Religion and Hostility

Nothing causes Americans to clutch their pearls and get their panties in a twist like arguments about religion. Let Starbucks omit snowflakes from their seasonal cups, and the fundamentalists are up in arms–they just know that those plain red cups are an attack on Jesus!

Is a failure to specifically endorse a religion (a la the offense of plain red cups and “Happy Holidays”) really equivalent to an attack? (And not so incidentally, don’t you people screaming about these assaults have lives to live and other things to do?)

Americans don’t agree on the definition of religion, let alone what constitutes an insult. What is the difference between a religion and a cult? Between religion and ideology? Are some religious beliefs better for society than others, and if so, which ones and why? We may not be able to answer these questions, but most of us seem firmly convinced that whatever it is, religion is good for us.

Maybe it’s more complicated than that.

As Phil Zuckerman recently wrote in the LA Times,

In the aftermath of the shooting at Umpqua Community College, for example, Fox host Bill O’Reilly cited weakening religion as the culprit. “As the world becomes more secular,” he declared, “civilized restraints to bad behavior drop.” Former Arkansas Gov. Mike Huckabee offered similar sentiments after the 2012 school shooting in Newtown, Conn., blaming such wanton violence on the fact that “we have systematically removed God from our schools.”

The theory is simple: If people become less religious, then society will decay. Crime will skyrocket, violence will rise, and once-civilized life will degenerate into immorality and depravity. It’s an old, widespread notion. And it’s demonstrably false.

If it were true that when belief in God weakens, societal well-being diminishes, then we should see abundant evidence for this. But we don’t. In fact, we find just the opposite: Those societies today that are the most religious — where faith in God is strong and religious participation is high — tend to have the highest violent crime rates, while those societies in which faith and church attendance are the weakest — the most secular societies — tend to have the lowest.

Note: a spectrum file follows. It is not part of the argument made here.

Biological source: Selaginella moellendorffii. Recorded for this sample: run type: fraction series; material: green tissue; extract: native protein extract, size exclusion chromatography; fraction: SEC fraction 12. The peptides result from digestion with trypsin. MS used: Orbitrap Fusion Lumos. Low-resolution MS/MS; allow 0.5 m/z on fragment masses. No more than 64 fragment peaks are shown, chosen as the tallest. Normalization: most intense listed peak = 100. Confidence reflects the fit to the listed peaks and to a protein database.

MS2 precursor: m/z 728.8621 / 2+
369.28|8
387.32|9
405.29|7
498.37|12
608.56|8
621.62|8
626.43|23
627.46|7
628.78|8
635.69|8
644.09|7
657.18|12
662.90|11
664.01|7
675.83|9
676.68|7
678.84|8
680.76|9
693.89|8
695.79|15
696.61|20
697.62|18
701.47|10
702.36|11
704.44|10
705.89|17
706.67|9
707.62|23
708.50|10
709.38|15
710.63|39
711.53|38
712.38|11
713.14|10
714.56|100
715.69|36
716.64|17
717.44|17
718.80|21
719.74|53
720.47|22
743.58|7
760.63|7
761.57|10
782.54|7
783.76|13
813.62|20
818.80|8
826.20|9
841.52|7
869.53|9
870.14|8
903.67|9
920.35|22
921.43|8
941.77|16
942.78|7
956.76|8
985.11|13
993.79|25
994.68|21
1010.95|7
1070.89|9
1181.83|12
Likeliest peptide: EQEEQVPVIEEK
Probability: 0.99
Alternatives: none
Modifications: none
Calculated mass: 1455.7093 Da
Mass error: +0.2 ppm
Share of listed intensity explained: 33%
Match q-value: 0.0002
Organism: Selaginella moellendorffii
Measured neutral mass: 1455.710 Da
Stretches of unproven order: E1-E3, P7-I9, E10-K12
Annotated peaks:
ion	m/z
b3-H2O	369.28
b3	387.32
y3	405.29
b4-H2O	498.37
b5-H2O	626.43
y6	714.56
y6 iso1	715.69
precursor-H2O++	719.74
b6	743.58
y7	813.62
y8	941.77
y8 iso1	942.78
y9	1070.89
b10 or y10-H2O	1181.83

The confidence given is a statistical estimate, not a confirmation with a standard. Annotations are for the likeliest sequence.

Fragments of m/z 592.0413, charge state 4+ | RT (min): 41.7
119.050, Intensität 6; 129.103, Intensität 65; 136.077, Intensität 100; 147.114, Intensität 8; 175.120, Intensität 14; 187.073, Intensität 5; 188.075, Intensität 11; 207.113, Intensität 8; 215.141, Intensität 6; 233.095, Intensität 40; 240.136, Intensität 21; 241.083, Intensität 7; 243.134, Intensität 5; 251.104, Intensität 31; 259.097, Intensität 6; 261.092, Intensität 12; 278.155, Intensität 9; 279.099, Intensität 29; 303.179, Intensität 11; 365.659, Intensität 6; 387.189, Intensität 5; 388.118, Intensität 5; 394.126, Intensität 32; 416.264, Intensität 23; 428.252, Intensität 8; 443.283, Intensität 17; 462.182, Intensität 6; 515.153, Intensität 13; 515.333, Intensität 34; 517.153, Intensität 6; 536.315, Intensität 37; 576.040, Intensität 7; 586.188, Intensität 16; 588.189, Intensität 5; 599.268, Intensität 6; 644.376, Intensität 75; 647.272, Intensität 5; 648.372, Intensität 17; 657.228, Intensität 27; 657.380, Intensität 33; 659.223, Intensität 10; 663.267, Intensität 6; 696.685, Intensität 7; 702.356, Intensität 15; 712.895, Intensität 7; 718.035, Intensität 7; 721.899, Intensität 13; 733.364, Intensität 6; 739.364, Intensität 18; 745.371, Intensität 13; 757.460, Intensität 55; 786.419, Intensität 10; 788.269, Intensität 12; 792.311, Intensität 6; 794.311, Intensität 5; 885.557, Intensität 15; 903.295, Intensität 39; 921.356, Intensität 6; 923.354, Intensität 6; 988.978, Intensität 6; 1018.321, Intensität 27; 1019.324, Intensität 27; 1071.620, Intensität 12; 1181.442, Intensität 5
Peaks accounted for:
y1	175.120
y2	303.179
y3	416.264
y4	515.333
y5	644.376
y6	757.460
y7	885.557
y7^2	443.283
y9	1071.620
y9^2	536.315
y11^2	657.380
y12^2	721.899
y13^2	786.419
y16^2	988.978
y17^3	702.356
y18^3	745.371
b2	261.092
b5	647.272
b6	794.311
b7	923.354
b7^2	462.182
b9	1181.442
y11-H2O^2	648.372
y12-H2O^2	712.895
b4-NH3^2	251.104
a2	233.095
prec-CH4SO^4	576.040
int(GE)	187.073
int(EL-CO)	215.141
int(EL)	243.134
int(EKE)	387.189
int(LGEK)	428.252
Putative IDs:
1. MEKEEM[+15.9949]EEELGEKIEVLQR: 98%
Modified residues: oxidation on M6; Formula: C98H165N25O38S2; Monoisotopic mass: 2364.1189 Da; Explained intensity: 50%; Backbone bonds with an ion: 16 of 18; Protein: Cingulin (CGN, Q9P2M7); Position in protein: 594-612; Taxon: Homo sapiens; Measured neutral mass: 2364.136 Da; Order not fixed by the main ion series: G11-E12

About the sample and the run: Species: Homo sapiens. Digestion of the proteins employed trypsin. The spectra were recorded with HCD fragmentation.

Zukerman notes–quite properly–that correlation is not the same thing as causation. But the correlations are certainly striking:

According to the latest study from the Pew Research Center, the 10 states that report the highest levels of belief in God are Louisiana, Arkansas, Alabama, Mississippi, Georgia, South Carolina, North Carolina, Kentucky, Tennessee and Oklahoma (tied with Utah). The 10 states with the lowest levels of belief in God are Maine, Vermont, Connecticut, Rhode Island, New Hampshire, Massachusetts, New York, Alaska, Oregon and California. And as is the case in the rest of the world, when it comes to nearly all standard measures of societal health, including homicide rates, the least theistic states generally fare much better than the most theistic. Consider child-abuse fatality rates: Highly religious Mississippi’s is twice that of highly secular New Hampshire’s, and highly religious Kentucky’s is four times higher than highly secular Oregon’s.

Given self-proclaimed “Christians” proclivity to wax hysterical over the loss of snowflakes on a Starbucks cup,  I think we might infer some measure of causation…


  1. Things just don’t change. Back in the 1950’s those plain red cups would have been seen as an adherence to that red menace, Communism. And by the same crowd. I don’t know whether to laugh or cry.

  2. When did snowflakes and stars become Christian symbols? I can understand stars, although it s a stretch. But snowflakes!?!

  3. “Is a failure to specifically endorse a religion (a la the offense of plain red cups and “Happy Holidays”) really equivalent to an attack? (And not so incidentally, don’t you people screaming about these assaults have lives to live and other things to do?)”

    Only because they learned the tactic from the left.

    The homosexuals view the absence of a “This Business Serves Everyone” sticker as proof that a business is anti-homosexual. Chicago has their own version “We Serve Everyone.” Businesses that don’t boast such stickers are intimidated.

  4. “The theory is simple: If people become less religious, then society will decay. Crime will skyrocket, violence will rise, and once-civilized life will degenerate into immorality and depravity. It’s an old, widespread notion. And it’s demonstrably false.”

    As Christianity (those versions believed by some current government officials as basis for laws against others) is being crammed down the throats of all – including Christians who view Christianity as acceptance of others – we have seen hate crimes against other religions increase. We have seen hate crimes increase around the world in the name of religion. Is that actually being more religious or losing sight of the meaning of religion. Religion is a belief system; which in reality is a very personal issue…or was until the government became the ruling factor regarding one-size-fits-all according to their belief.